In our modern world it is seen as easy to take a pill, have a problem surgically removed or have some other intervention to “fix” the problem. If we can look more broadly at how we start out in life and endeavour to reduce stress both in ourselves and for our new babies, to see them as an individual who needs to be protected from the energies we actually can’t see and not a possession to be shown off and shared around, we will raise more resilient and well balanced children.
And while this is an ideal that in years gone by would have had the desired outcome, we absolutely need to do this now because our babies are already subjected to major levels of energetic and toxic stress even before conception, often through parental inheritance.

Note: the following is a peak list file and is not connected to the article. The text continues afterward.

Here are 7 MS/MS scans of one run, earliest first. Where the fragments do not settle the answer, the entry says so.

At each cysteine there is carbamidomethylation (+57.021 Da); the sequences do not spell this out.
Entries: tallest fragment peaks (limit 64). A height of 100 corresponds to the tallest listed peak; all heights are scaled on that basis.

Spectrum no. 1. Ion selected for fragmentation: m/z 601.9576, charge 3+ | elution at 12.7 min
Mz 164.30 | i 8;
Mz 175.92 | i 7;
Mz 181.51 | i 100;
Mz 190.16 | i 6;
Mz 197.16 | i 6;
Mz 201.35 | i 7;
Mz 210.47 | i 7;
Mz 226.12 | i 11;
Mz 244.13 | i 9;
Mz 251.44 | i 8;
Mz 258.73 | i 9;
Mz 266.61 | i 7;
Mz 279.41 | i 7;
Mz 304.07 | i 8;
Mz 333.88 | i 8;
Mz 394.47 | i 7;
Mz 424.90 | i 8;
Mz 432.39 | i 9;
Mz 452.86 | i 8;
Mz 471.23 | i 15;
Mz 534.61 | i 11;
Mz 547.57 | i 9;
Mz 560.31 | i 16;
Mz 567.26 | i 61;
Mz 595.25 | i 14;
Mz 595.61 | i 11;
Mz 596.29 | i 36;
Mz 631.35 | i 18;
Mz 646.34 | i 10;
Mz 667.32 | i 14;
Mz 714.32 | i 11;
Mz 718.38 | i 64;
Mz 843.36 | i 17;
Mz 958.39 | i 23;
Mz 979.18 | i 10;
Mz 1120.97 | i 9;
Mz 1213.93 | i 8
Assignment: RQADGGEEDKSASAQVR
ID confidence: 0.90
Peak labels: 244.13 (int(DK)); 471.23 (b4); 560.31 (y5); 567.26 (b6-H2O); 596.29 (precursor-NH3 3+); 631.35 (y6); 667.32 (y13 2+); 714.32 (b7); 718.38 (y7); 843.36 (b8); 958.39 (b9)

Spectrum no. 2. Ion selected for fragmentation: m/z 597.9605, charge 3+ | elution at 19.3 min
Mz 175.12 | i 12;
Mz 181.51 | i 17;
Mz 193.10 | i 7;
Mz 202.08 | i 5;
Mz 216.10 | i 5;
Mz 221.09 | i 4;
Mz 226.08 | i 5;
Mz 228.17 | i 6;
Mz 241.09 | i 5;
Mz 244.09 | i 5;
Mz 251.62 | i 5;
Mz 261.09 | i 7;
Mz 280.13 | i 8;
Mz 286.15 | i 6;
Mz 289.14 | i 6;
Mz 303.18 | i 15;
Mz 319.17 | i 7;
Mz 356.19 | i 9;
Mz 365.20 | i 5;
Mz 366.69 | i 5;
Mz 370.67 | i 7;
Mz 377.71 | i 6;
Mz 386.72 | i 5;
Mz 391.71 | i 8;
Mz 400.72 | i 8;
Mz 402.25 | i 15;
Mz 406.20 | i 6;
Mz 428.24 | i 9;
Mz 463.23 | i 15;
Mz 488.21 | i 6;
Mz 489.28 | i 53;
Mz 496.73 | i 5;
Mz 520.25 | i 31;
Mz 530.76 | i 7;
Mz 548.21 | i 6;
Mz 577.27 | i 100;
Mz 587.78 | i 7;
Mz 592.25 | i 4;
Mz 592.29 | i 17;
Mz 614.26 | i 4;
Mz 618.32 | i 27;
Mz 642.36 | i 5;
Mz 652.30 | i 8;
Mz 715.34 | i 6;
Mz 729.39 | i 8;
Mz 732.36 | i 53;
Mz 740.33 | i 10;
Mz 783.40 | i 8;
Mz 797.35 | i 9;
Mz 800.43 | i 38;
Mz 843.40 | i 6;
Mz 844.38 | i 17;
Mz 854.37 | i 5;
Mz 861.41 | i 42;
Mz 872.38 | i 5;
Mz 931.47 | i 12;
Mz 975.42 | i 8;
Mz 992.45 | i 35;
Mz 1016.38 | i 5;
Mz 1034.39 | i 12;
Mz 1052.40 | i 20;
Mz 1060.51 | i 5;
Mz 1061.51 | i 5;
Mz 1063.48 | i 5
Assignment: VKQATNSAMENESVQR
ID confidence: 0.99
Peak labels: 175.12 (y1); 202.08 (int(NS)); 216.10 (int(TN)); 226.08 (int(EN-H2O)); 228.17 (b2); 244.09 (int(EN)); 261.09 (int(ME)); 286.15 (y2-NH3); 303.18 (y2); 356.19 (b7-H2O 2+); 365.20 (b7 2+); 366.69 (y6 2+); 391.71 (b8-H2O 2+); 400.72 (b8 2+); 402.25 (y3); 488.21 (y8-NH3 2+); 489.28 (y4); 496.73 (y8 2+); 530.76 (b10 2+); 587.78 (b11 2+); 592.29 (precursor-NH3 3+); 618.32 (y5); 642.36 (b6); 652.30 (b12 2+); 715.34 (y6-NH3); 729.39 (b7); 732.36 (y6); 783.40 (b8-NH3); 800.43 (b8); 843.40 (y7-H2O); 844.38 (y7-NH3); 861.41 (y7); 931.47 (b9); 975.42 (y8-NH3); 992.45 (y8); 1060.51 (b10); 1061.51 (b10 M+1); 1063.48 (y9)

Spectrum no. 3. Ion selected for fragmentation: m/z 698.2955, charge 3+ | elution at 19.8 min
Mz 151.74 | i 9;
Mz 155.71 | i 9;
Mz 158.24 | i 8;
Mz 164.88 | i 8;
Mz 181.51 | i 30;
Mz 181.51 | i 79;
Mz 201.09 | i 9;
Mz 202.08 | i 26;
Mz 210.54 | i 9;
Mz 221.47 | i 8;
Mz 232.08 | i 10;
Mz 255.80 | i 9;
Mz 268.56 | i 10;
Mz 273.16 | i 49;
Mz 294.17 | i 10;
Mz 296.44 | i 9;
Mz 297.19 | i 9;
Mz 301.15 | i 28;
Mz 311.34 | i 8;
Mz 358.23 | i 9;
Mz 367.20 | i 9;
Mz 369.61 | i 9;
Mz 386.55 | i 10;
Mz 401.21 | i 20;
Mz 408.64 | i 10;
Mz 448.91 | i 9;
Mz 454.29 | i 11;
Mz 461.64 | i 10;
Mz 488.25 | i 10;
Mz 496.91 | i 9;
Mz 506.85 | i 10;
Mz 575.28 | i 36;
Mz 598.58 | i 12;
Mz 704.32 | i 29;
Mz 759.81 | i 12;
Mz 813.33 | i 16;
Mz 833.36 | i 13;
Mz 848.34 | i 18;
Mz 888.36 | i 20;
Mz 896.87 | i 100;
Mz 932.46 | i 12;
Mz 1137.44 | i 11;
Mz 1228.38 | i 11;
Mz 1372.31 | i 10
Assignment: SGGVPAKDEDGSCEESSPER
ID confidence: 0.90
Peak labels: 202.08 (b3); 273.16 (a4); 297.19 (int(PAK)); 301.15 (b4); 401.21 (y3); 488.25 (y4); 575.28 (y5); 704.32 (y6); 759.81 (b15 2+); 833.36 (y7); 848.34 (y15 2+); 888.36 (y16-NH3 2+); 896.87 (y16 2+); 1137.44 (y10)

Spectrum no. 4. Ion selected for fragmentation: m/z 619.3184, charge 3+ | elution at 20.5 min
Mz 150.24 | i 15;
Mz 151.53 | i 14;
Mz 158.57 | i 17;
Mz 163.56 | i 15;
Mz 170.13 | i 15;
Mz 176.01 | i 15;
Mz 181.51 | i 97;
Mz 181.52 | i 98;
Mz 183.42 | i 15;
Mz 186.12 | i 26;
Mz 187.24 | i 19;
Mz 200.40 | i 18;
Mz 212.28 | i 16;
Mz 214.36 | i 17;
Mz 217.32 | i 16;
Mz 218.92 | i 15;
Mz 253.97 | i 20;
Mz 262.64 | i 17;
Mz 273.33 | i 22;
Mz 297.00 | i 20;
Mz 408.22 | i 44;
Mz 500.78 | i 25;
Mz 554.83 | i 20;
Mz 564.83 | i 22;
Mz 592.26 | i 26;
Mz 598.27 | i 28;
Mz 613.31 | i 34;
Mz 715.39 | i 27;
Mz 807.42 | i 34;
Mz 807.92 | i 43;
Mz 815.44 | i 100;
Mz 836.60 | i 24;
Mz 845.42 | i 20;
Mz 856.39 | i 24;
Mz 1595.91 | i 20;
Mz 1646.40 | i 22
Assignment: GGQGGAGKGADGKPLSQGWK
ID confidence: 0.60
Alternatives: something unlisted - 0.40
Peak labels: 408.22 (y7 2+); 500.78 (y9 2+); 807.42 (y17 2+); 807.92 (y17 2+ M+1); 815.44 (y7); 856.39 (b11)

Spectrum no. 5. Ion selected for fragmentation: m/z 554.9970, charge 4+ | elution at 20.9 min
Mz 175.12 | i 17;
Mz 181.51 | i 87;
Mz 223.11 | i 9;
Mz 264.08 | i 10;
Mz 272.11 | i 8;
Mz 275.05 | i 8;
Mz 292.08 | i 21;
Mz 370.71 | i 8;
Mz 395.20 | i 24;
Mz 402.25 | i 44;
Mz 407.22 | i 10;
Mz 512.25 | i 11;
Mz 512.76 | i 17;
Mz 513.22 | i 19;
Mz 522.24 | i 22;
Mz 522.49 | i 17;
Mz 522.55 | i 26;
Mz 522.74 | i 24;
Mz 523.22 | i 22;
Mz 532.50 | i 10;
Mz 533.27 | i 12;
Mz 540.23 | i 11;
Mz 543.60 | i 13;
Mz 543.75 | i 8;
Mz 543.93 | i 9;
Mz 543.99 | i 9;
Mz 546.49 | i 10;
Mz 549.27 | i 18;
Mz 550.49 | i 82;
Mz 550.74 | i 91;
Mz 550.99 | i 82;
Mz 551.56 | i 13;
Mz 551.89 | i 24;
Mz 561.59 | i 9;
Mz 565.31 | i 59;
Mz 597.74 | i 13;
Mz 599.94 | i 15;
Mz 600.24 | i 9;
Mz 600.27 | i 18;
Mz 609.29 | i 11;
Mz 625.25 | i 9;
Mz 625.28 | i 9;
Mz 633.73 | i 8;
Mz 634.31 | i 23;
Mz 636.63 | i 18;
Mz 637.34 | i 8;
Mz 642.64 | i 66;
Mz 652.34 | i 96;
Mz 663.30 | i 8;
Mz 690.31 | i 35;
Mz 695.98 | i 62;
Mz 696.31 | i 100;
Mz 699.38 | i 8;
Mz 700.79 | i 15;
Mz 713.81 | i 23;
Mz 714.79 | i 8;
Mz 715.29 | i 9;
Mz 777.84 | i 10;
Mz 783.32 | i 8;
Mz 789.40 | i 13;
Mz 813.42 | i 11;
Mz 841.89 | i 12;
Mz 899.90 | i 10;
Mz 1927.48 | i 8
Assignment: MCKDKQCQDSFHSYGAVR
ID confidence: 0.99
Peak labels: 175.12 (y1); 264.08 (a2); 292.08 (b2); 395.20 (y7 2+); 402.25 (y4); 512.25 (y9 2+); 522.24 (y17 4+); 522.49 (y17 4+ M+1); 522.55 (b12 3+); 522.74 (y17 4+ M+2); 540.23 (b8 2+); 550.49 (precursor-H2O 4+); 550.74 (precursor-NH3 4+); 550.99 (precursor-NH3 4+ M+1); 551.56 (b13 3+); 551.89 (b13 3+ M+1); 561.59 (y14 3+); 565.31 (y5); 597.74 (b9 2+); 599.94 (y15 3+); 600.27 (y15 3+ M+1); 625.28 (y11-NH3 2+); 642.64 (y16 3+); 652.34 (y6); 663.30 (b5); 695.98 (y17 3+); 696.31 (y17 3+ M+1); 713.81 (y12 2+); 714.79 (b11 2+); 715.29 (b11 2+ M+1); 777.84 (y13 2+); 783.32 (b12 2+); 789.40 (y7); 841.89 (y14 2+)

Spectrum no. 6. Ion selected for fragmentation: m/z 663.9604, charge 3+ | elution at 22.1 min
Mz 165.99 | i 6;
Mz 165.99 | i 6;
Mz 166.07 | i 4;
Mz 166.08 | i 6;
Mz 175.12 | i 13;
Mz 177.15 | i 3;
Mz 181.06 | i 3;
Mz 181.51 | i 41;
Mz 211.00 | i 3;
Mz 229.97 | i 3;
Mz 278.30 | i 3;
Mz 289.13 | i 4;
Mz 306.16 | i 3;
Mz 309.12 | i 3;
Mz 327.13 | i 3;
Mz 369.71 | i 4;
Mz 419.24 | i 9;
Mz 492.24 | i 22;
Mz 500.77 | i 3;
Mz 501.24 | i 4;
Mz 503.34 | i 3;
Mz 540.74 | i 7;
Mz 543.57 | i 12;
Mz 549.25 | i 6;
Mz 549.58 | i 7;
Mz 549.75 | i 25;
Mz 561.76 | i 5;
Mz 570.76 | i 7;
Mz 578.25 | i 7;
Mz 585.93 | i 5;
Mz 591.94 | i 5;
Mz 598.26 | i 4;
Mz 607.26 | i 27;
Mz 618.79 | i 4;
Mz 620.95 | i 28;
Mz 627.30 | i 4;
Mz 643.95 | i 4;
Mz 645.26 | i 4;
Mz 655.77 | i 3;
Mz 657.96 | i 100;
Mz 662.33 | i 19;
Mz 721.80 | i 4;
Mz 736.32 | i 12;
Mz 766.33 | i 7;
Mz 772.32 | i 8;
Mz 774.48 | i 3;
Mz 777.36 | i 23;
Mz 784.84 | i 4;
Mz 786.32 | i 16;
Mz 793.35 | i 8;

As a homeopath, my (almost) final word for this article would be to say that there are few modalities which are able to reach these deeper levels of stress, which can be used during pregnancy and with newborns, which don’t interact with conventional medications, and which are able to address the family inheritance. At Elements of Health we have also developed simple homeopathic solutions to some of the everyday problems we face.
There are not too many days go by where I don’t say to someone “how do people who don’t have homeopathy manage?” Even just in the small things like a simple case of colic, sleeplessness or baby blues we have amazing remedies to help, and homeopathy can give families a sense of empowerment in those early months and years.